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Currently showing: Climate/natural disasters > Disaster risk

20 Jul 17 15:59

Twenty-five years ago, insurers and reinsurers responded to rebuild communities destroyed by the devastating forces of Hurricane Andrew. In 1992, Andrew was the costliest natural disaster in US history.  Losses totaled $15.5 billion (almost $27 billion in 2017 dollars). Today, it remains one of the costliest natural disasters, second only to Hurricane Katrina.

Are we better prepared today for an event of Andrew's impact? If the same event occurred today, we would face the challenges with the same commitment, but would be armed with technology and, hopefully, lessons learned from Andrew and other large natural catastrophes.

Talk with insurance professionals who responded to Hurricane Andrew claims. They will describe the difficult task undertaken by a shaken industry that, to be honest, was not prepared for an event the size of Andrew.  Companies did not have the resources or processes in place to handle the number of claims reported or the severity of the damages. Adjusters were unprepared for the conditions they faced in the field. The seemingly simple task of finding the risk was complicated by the level of destruction. Street signs and landmarks were no longer standing. Finding insureds could be even more difficult. Adjusters and insureds would write contact numbers on building remains. Insurance agents became "switchboards," relaying information between the adjusters and insureds. 

Today's technology certainly makes it easier and faster to access and assess claims information. Technological developments influence every step of the claims process today. Companies get real-time information about conditions on the ground and provide valuable information to their insureds through social media. Satellite imaging provides data about damage without adjusters setting foot on site. Companies are developing online and mobile applications that allow efficiency in reporting claims, jump-starting the adjustment process. GPS systems make locating risks a matter of following voice commands on your cell phone.  Drones can "fly ahead" and determine if you can access and assess the damaged area. Smart Home technology can send an alert and verify the cause of loss. Sophisticated estimating software programs used by adjusters allow insurers and reinsurers to set accurate reserves early in the claim.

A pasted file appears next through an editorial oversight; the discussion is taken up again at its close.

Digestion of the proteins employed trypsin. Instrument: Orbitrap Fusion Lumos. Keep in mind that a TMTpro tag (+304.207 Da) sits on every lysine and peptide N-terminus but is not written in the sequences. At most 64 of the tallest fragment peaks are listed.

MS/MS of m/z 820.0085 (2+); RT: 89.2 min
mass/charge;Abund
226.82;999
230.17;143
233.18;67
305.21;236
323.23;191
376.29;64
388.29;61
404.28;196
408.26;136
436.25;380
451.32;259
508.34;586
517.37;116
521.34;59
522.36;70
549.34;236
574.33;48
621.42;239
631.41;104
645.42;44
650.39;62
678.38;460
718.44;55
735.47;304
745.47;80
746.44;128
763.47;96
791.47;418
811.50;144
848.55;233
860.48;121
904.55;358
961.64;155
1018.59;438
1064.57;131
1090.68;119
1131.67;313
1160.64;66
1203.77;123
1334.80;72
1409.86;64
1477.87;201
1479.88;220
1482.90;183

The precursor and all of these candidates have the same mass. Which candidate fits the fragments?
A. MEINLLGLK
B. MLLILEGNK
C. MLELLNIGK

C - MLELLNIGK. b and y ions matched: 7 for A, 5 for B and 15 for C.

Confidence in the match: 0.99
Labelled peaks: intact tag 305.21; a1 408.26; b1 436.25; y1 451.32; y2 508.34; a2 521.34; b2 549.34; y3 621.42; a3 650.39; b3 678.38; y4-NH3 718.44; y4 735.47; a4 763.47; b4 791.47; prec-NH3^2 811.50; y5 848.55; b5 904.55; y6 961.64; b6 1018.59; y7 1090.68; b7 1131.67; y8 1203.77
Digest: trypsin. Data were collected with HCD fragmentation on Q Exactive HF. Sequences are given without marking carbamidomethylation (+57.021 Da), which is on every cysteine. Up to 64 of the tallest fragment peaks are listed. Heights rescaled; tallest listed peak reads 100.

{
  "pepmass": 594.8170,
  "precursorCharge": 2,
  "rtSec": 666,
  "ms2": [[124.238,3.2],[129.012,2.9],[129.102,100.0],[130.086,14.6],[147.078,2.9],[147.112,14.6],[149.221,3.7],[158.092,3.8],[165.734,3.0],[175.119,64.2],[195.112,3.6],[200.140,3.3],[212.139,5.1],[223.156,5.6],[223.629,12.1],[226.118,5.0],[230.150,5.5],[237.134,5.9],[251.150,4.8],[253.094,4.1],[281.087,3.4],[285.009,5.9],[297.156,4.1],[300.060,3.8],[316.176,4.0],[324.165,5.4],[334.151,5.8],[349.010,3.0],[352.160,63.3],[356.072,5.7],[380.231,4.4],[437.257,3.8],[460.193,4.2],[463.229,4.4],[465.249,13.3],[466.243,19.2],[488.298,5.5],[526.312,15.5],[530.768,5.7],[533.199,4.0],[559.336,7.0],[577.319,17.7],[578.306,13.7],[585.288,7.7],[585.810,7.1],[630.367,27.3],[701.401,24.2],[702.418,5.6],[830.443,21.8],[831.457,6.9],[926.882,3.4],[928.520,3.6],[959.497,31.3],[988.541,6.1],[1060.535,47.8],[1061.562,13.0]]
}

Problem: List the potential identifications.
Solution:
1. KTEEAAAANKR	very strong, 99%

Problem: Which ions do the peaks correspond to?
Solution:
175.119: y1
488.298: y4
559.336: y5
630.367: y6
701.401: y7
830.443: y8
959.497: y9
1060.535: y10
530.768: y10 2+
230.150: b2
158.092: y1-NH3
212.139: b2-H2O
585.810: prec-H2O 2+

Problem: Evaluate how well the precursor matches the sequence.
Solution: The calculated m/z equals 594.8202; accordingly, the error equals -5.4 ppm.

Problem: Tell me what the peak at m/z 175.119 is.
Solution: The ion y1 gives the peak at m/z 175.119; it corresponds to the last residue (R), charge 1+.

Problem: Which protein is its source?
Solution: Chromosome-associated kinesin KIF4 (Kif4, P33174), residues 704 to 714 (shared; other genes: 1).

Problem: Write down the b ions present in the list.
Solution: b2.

All the technological developments of the last 25 years allow us to respond faster, but are we prepared to respond better? Many insurance companies and professionals haven't been tested by a large natural catastrophe.  We can't allow a sense of complacency to grow in the absence of a significant event. No software, gadget, or mobile app can take the place of a carefully developed and tested Natural Catastrophe Response Plan and well-trained, compassionate professionals. We're at the start of the 2017 hurricane season so now is a good time to review plans: 

*   Make sure any Natural Catastrophe Response Plan is both specific yet flexible. Clearly define roles, responsibilities and procedures. Anticipate, however, that every part of the plan may need to be adjusted to respond to the changing conditions on the ground. Have contingencies in place.
*   Know the resources available to you. What expertise do you have in the claims department? Can you pull resources from other functions? What vendors do you need lined up to respond to a large event? If you are relying on vendors, be sure to clearly define--either in writing or through a detailed discussion--what you'll require from them.
*   Train all responsible participants. Make sure everyone has a clear understanding of their roles and duties and has the expertise they need to execute the plan with autonomy.  If the plan changes existing procedures, make sure everyone is familiar with them. Place particular importance on training the team taking loss reports. The information they obtain can help triage claims. The information they provide to the insured can set the tone for the claims adjustment and the customer's satisfaction.
*   Establish a Communication Protocol to ensure that the company's message to the media and public is clear and consistent.
*   Test and reevaluate the plan with smaller events. A small natural catastrophe may not warrant the implementation of a Cat Response Plan. It is, however, a great opportunity to test the plan. Most importantly, work with the vendors you will be relying on so that they become familiar with your personnel, systems and procedures in a less demanding environment.
*   Recognize and acknowledge the toll on the insured. Your company may be handling thousands of these claims, but for the insured, this is the only claim that matters and it's devastating. 

Events like Hurricane Andrew change and define the insurance/reinsurance industry. In the 25 years since Hurricane Andrew, technology has changed how we do our jobs. But technology can't replace preparation and professionalism. What our profession does best remains the same -- we rebuild homes, business and communities. We make the world more resilient. Let's make sure we are ready.

Category: Climate/natural disasters: Disaster risk, Resilience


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